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Cystic Fibrosis patient receives stem cell treatment

A young woman from Kent has become the first British Cystic Fibrosis patient to receive stem-cell treatment and she believes it will make a difference to her life. Roisin Kelleher O'Callaghan from Faversham flew to the Dominican Republic to have the procedure, which cost £35,000. The money was raised by family, friends and wellwishers. Now she's campaigning for the treatment to be available on the NHS. But Cystic Fibrosis experts here say it's untested and carries its own risks. Tom Savvides talks to Roisin and her mother Anntoinette Kelleher.


"I'm not going to be the same.. But I've got my leg"

A Kent motorcyclist who was told he would lose his leg after a crash has become one of the first people in the world to have part of his shin bone re-grown by stem cells.

Clive Randell broke his leg in the accident but doctors managed to save it by using a new technique which required minimal surgery.

Stem cell breakthrough

Scientists at the University of Southampton have created a new method to generate bone cells which could lead to revolutionary bone repair therapies for people with bone fractures or those who need hip replacement surgery due to osteoporosis and osteoarthritis.

To generate bone cells for regenerative medicine and further medical research remains a significant challenge. However we have found that by harnessing surface technologies that allow the generation and ultimately scale up of human embryonic stem cells to skeletal cells, we can aid the tissue engineering process. This is very exciting.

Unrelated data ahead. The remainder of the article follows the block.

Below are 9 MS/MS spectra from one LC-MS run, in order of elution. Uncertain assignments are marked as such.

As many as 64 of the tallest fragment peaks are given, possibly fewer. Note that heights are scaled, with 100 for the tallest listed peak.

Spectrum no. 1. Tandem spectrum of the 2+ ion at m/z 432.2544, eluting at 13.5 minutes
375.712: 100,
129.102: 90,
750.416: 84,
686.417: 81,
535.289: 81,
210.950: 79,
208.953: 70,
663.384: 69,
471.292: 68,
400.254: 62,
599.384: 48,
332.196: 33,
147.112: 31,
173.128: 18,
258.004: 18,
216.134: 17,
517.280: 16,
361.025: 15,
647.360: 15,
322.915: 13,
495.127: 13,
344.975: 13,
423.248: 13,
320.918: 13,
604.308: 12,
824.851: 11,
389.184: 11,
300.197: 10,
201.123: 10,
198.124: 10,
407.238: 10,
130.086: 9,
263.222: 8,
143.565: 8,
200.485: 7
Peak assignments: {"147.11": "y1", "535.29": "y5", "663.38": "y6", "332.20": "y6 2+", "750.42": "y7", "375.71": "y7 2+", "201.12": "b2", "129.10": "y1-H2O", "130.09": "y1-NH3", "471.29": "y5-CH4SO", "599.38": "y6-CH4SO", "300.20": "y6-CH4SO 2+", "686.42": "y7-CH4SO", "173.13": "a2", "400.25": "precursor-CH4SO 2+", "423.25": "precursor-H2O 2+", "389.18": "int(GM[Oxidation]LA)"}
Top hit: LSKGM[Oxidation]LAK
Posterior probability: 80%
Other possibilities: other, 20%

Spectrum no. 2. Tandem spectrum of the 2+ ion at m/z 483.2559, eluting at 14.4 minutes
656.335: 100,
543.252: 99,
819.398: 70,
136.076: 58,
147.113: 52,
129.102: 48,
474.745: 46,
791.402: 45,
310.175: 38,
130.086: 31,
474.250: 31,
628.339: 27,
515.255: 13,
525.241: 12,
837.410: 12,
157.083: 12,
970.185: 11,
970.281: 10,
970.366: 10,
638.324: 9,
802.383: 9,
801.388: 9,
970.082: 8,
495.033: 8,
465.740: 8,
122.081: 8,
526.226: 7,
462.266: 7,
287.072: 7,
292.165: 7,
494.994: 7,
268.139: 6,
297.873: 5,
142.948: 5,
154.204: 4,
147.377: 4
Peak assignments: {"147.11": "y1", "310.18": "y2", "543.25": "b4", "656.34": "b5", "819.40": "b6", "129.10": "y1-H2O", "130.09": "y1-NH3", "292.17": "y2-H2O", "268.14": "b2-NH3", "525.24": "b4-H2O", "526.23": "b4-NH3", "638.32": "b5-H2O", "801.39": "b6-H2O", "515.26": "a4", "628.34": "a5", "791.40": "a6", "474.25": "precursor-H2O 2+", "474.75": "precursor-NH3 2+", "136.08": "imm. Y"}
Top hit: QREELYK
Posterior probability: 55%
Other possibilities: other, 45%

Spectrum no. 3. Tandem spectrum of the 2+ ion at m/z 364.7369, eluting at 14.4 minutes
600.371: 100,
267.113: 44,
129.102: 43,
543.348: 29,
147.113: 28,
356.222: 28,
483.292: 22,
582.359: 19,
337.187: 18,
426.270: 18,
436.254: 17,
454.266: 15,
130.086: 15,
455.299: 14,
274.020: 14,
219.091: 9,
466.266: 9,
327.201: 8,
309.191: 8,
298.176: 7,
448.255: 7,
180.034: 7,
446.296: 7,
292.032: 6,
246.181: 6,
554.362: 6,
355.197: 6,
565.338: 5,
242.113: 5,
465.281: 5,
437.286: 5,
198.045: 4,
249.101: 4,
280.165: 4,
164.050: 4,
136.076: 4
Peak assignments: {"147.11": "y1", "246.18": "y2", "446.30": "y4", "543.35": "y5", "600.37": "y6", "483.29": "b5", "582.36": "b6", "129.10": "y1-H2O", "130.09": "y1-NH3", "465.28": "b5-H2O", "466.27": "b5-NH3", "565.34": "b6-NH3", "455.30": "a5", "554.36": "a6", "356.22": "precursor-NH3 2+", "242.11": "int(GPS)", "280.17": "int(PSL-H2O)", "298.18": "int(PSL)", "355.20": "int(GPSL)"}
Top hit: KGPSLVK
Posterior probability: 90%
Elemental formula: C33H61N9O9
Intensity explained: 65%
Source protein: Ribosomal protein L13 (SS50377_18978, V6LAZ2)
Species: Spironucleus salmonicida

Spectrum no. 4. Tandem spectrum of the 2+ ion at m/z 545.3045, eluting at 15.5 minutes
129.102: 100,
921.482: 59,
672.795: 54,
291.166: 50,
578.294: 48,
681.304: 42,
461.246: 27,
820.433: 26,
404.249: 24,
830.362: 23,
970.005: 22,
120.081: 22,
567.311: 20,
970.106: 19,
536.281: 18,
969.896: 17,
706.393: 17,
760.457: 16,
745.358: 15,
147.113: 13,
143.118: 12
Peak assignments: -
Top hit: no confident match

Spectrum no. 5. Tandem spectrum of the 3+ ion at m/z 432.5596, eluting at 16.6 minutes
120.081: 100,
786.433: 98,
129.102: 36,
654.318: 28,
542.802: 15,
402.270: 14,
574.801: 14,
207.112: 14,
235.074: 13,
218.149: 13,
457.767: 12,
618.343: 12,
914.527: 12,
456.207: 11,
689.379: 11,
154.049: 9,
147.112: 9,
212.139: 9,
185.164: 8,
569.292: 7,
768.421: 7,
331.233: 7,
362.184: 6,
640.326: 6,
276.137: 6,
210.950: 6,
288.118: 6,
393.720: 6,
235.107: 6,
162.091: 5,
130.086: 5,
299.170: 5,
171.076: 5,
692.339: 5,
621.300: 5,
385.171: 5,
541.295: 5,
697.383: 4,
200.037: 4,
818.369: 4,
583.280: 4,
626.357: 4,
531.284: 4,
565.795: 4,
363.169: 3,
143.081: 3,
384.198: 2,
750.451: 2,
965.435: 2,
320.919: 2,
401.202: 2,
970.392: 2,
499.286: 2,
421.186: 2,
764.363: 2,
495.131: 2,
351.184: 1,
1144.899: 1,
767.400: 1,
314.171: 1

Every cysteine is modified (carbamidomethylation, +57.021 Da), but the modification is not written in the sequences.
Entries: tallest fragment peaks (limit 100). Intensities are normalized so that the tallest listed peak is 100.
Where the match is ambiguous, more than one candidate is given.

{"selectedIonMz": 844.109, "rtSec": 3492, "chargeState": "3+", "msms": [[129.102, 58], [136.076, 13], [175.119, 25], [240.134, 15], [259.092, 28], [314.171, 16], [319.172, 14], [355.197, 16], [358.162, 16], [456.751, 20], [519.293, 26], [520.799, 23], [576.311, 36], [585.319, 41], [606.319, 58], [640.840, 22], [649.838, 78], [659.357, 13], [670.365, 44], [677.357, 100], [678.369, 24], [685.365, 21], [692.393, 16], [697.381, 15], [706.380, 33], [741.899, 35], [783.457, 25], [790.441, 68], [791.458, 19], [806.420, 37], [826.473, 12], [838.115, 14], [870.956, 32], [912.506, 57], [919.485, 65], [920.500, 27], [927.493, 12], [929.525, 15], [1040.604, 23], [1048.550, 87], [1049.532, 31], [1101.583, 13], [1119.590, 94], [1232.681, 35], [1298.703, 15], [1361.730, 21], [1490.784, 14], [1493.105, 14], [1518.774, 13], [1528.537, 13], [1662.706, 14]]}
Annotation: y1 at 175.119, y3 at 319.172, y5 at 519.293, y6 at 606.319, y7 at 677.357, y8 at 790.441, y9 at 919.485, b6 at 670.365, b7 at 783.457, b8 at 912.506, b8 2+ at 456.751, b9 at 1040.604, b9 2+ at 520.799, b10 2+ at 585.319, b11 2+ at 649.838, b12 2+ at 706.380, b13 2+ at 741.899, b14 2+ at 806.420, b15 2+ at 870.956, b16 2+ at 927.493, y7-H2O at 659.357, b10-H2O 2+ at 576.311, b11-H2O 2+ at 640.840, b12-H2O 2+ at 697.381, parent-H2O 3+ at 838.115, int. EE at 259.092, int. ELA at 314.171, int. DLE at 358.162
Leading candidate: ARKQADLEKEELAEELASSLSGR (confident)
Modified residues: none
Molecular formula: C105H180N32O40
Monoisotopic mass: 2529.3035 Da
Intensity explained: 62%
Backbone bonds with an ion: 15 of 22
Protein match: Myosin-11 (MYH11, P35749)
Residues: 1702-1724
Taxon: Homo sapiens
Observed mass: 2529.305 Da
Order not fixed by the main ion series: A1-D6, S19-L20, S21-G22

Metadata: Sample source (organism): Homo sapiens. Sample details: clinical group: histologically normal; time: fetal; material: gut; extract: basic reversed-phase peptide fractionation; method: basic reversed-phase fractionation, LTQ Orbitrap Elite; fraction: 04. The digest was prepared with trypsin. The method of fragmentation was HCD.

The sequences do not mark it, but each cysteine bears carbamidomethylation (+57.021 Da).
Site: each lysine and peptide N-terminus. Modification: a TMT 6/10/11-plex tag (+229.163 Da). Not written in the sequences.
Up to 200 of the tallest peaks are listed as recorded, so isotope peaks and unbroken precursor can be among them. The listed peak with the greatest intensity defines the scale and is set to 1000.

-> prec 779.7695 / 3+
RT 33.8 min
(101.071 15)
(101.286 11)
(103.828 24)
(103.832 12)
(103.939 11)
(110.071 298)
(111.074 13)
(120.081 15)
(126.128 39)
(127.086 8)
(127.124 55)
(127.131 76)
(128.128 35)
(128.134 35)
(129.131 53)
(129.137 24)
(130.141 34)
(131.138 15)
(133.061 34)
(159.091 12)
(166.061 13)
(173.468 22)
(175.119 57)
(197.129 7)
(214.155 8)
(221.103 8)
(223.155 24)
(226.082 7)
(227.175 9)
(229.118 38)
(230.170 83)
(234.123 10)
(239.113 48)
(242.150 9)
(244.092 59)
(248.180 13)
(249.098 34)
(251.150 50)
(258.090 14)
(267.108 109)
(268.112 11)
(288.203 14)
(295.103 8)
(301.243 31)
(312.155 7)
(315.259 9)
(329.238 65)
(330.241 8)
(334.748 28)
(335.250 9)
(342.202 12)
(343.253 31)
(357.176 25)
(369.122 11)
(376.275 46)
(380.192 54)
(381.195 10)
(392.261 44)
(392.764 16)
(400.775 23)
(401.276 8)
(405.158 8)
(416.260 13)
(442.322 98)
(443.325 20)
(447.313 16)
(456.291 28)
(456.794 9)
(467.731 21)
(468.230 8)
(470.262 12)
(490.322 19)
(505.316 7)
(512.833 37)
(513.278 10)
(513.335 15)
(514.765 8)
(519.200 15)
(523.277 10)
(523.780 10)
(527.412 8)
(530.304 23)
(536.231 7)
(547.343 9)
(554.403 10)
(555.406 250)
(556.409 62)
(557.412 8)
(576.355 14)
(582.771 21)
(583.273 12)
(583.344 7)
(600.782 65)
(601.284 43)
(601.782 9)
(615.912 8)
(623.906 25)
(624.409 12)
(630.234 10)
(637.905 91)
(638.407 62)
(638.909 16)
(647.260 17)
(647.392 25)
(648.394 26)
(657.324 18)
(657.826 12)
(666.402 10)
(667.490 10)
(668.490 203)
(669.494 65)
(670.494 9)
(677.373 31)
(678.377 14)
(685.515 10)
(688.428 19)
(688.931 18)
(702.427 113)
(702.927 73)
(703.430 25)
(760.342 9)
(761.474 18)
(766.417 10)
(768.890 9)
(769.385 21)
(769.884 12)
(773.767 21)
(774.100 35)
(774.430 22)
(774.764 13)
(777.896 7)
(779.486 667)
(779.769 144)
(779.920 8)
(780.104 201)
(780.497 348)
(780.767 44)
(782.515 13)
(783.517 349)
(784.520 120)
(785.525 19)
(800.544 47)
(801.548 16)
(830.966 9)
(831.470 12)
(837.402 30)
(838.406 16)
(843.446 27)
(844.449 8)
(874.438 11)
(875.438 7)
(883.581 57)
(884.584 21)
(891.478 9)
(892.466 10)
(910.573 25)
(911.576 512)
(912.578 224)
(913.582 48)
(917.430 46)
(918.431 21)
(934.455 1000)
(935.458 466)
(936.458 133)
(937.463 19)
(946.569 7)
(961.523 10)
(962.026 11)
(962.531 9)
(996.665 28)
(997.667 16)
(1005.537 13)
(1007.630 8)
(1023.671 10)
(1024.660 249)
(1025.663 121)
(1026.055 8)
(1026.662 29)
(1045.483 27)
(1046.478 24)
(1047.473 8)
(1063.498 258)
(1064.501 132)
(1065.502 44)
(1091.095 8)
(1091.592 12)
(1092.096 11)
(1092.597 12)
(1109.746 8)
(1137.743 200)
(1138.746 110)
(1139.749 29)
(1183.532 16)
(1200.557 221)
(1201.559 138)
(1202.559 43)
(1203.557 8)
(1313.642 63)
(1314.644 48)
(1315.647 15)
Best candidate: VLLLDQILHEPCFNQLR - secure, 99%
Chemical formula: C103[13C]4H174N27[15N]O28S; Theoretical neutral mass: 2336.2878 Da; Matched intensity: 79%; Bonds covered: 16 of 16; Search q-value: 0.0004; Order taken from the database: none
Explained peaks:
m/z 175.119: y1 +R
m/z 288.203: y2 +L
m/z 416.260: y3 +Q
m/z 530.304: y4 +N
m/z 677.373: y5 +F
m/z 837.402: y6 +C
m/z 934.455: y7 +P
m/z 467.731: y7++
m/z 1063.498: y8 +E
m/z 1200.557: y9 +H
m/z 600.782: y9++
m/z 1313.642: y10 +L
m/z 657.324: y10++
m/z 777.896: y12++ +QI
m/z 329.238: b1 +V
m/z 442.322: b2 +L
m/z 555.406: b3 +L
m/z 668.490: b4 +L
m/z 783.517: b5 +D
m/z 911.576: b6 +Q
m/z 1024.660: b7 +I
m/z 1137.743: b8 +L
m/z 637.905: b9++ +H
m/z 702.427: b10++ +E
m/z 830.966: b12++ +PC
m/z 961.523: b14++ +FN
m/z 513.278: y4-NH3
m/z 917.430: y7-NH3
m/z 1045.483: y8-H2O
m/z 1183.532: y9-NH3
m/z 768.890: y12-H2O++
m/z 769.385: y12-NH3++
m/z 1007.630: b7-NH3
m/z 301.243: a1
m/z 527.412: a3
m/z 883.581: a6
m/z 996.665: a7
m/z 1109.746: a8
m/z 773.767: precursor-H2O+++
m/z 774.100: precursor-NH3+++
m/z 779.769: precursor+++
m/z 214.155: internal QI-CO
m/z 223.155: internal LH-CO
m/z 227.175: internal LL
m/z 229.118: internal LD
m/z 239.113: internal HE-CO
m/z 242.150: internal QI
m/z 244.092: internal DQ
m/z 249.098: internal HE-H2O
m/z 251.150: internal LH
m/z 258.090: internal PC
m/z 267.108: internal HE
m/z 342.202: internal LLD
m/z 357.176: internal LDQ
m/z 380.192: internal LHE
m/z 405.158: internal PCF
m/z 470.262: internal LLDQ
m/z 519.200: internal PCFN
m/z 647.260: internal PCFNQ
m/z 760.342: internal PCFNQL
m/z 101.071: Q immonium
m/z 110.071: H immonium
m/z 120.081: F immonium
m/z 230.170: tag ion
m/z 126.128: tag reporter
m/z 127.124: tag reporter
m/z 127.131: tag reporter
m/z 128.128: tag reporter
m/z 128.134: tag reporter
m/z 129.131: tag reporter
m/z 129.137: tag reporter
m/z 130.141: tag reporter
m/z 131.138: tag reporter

Our research may offer a whole new approach to skeletal regenerative medicine. The use of nanotopographical patterns could enable new cell culture designs and could herald the development of new bone repair therapies as well as further human stem cell research.

– Professor Richard Oreffo, University of Southampton

This latest discovery expands on the close collaborative work previously undertaken by the University of Southampton and the University of Glasgow. In 2011 the team successfully used plastic with embossed nanopatterns to grow and spread adult stem cells while keeping their stem cell characteristics